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Xu, Jingying; Ren, Xiuhai; Tran, Anthony; Erdreich-Epstein, Anat (2014)
Publisher: Oxford University Press
Languages: English
Types: Article
Subjects: Abstracts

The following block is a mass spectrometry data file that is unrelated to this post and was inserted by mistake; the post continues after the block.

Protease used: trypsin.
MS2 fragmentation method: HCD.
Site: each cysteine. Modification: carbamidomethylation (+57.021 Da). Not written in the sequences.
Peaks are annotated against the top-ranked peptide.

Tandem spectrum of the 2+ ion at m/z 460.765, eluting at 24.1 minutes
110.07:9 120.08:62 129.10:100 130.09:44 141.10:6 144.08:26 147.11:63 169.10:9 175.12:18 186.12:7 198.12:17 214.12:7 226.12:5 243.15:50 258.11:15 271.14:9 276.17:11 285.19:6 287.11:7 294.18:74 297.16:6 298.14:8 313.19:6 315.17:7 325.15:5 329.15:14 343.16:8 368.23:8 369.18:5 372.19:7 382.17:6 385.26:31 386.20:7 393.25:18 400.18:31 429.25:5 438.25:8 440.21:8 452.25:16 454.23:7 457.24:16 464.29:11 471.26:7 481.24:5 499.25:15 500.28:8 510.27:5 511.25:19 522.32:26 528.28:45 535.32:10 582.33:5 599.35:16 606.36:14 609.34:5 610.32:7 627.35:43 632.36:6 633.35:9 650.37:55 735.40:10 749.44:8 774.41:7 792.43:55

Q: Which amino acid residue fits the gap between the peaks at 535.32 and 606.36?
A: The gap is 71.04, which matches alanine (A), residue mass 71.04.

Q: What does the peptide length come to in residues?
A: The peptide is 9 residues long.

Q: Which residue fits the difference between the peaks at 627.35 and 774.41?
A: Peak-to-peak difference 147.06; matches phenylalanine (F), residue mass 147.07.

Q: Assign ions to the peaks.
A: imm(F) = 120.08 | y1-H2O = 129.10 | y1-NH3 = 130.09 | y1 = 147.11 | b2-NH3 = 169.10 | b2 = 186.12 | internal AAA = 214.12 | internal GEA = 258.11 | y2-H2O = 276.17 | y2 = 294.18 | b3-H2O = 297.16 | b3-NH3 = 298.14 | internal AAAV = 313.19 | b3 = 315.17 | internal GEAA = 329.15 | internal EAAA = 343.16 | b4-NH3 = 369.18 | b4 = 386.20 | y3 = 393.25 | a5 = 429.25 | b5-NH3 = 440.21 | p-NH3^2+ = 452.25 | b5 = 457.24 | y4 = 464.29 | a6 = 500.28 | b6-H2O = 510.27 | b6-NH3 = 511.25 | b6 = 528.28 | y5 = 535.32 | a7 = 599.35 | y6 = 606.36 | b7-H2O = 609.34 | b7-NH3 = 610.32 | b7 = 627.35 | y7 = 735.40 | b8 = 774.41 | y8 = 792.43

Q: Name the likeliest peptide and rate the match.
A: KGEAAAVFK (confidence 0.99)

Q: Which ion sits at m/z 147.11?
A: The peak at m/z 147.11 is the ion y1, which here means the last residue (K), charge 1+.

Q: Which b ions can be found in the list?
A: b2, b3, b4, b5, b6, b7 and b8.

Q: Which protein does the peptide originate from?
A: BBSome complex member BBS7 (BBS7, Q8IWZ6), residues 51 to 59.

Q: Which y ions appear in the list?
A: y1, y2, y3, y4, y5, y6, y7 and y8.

BACKGROUND: Phosphotyrosine Interaction Domain containing protein-1 (PID1) was discovered in 2006. We recently showed that PID1 inhibits growth of brain tumor cell lines and its mRNA level is directly correlated with survival in glioma and medulloblastoma patients (Erdreich-Epstein et al, Clin Cancer Res). The growth-inhibitory effect of PID1 was due to decreased proliferation and increased cell death. METHODS/RESULTS: We hypothesized that PID1 sensitizes brain tumors to therapy, thus accounting for the longer survival in patients with higher PID1 mRNA. Indeed, while cisplatin (10 µg/ml) or transient PID1 overexpression each increased apoptosis of glioma and medulloblastoma cell lines, combining cisplatin with PID1 resulted in markedly higher apoptosis. Moreover, knockdown of PID1 by siRNA inhibited the cisplatin-induced mitochondrial membrane depolarization and apoptosis, suggesting that PID1 is partially required for cisplatin-induced apoptosis. Taken together, this suggests that PID1 sensitizes both glioma and medulloblastoma cell lines to cisplatin. Intriguingly, PID1 mRNA increased in response to chemotherapy in a time- and dose-dependent manner in brain tumor cell lines. The chemotherapy-induced increase in PID1 mRNA was blocked by inhibitors of NFkB, suggesting that regulation of PID1 mRNA increase may be an NF-kB-dependent process. Consistent with this, cisplatin increased activity of an NF-kB promoter reporter. Surprisingly, despite the chemotherapy-induced increase in PID1 mRNA, PID1 protein decreased in response to cisplatin, suggesting post-translational modification(s) of PID1 induced by cisplatin. Ongoing work is focusing on the mechanism and role of PID1 in response to chemotherapy, and examining the effect of PID1 on the response of tumors to chemotherapy in vivo. CONCLUSIONS: Our data show that PID1 sensitizes glioma and medulloblastoma cell lines to chemotherapy, possibly explaining the correlation between higher PID1 mRNA and longer patient survival. This suggests also that PID1 mimetics may act as chemotherapy sensitizers in brain tumor treatment.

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